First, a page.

of the Evangelical Baptists in Late USSR .  .  .  .  .  .  .  .  .  .  .  .  .  .  .  .  .  .  .  .  .  . 284
The paper deals with the community life of the Baptist Church in the USSR,
their composition, institutional structure and membership, liturgical life, legal
status and “illegal” activities with underground prayer meetings, educational and
publishing efforts, religious weddings, etc. The paper describes youth groups and
their ambivalent relations with elder generations of believers; the role of women
in community life. Some direct protests against curtailing religious liberty are
also shown. The paper draws upon archival material and interviews.
Keywords: Evangelical Baptists, Protestants, religious community, religious
literature, youth groups, women in Protestant communities, oppressions against
freedom of religion in the USSR.


Yulia Guseva. “Female Mullah”? Women’s Roles in Muslim Religious
Practices of Middle Volga Region during the War and Postwar Period .  .  .  .  .  .  315
The paper deals with role of women in everyday religious practices of the Muslim
communities of the Middle Volga region during the war and immediate post-war
period. The author explores the combination of traditional and new practices
and explains them through the evolution of gender relations in rural society of
Tatar Muslims.
Keywords: Islam, female Muslim, history of Islam in Russia, modernization
of Islam, Middle Volga region, World War II and post-war history of the USSR.


Sanami Takahashi. Two Types of Religiosity in the Times of the
Late Socialism: Eastern Orthodox Believers in Vladimir Region .  .  .  .  .  .  .  .  . 328
Using the example of the Vladimir city and surrounding oblast’, the author shows
in this paper the real correlation of antireligious policy and lived religiosity in the
late Soviet period. There are two opposing modes of such policy: on the one hand,
the control over the Church hierarchy and its instrumentalization in promotion
of the Russian cultural heritage, and, on the other hand, the persecution of lived
spontaneous religiosity, such as the veneration of local “holy places.”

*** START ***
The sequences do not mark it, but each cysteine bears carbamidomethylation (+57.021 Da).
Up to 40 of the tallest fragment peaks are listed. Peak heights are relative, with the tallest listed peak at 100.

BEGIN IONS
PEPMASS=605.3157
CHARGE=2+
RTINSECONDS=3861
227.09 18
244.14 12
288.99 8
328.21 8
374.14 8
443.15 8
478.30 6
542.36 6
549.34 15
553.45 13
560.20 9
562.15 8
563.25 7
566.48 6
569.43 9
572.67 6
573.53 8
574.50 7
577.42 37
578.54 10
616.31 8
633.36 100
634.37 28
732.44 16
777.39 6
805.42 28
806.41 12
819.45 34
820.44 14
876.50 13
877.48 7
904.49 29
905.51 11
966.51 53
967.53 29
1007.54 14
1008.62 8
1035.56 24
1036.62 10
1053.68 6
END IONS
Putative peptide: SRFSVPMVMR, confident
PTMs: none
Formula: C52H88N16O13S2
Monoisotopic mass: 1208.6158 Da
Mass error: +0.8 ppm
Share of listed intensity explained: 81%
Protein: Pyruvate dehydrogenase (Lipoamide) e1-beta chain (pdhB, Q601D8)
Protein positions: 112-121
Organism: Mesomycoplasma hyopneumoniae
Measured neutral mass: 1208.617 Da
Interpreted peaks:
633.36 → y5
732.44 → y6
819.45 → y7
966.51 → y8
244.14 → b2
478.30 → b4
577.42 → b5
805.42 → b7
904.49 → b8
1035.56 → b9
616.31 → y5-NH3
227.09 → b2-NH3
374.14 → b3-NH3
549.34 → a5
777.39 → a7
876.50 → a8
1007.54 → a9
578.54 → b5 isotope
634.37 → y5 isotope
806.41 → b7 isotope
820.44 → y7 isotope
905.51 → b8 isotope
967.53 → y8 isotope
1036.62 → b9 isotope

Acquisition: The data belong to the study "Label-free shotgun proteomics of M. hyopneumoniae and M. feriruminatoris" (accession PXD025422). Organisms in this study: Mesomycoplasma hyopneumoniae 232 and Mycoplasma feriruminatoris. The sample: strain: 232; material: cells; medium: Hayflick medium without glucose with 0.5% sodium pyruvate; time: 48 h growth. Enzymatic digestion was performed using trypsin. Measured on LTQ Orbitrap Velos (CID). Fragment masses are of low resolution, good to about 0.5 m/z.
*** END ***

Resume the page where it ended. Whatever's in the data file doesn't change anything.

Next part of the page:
Keywords: USSR, Russian Orthodox Church, state atheism, the “holy places”,
lived religion, popular religious practices.


Sergey Zhuk. Religious Practices, Everyday Religiosity and Western Mass
Culture in the Closed City of Dniepropetrovsk in
Post-Stalin Era (1960–1984) .  .  .  .  .  .  .  .  .  .  .  .  .  .  .  .  .  .  .  .  .  .  .  .  .  .  .  .  .  . 349
Part of a larger research project about Soviet cultural consumption and identity
formation, this article explores the connection between religious practices and
western mass culture in the industrial city of Dnepropetrovsk, Ukraine, in the
late socialist period. The Committee of State Security closed Dnepropetrovsk
to foreigners in 1959 when one of the Soviet Union’s biggest missile factories
opened there. Because of its “closed” nature, Dnepropetrovsk became a unique
Soviet social and cultural laboratory where various patterns of late socialism
collided with new Western cultural influences. The closed city of Dnepropetrovsk
can be seen as a microcosm of Soviet society as a whole. Drawing from a wide
variety of sources, including archival documents, periodicals, personal diaries
and interviews, this article demonstrates how popular fascination for Western
rock music, such as Andrew Lloyd Webber’s Jesus Christ Superstar, spurred
interest in Christianity. Local Protestant and Orthodox church leaders skillfully
promoted such interest, even as the Party bosses tried to quash it. This study
stands as a reminder of the continued draw of Christianity in Orthodoxy’s
heartland—even through alternative, modernizing media—despite the official
promotion of atheism.
Keywords: religious practices, mass culture, youth culture, personal
identification, Baptists, Adventists, Krishna Consciousness, Dnepropetrovsk,
Ukraine.
Section IV. Religion vs. Atheism: Two Systems of Meaning and Ritual


Natalia Shkikhta. “From Tradition to Modernity”: Orthodox Rituals
and Celebrations during the Antireligious Campaign in Ukraine,
1950-s – 1960-s .  .  .  .  .  .  .  .  .  .  .  .  .  .  .  .  .  .  .  .  .  .  .  .  .  .  .  .  .  .  .  .  .  .  .  .  . 380
The paper explores some transformations in Russian Orthodox ritual practices
both during the Khrushchev antireligious campaign and in its aftermath; it draws
on the Ukrainian material. The article examines illegal rituals, modifications of
traditional life-cycle rituals, “lay services”, and organizational changes introduced
into major church celebrations. Drawing on vast archival material, the author
traces who initiated these transformations (laity, clergy, hierarchy) and also the
attitude towards them on the part of state and ecclesiastical authorities.
Keywords: Orthodox rituals, religious tradition, modernization, Soviet “new”
rituals, Khrushchev’s antireligious campaign, Soviet Ukraine.


Elena Zhidkova. The Soviet Civic Rituals as an Alternative to
Religious Rites .  .  .  .  .  .  .  .  .  .  .  .  .  .  .  .  .  .  .  .  .  .  .  .  .  .  .  .  .  .  .  .  .  .  .  .  .  . 408
The paper explores the history of the invention and introduction of rituals during
the so called Khrushchev Thaw period, when the authorities were concerned with
the creation and introduction of new socialist rituals and holidays, consonant
with Soviet secularized sensibilities of the postwar period. The idea goes back
to the 1920s but the systematic policy started in the Khrushchev period when
many new rites were created such as wedding ceremonies or registration of the
newborn, as well as “popular” and professional holidays. These new socialist
ceremonial elements were supposed to substitute for the religious rituals system.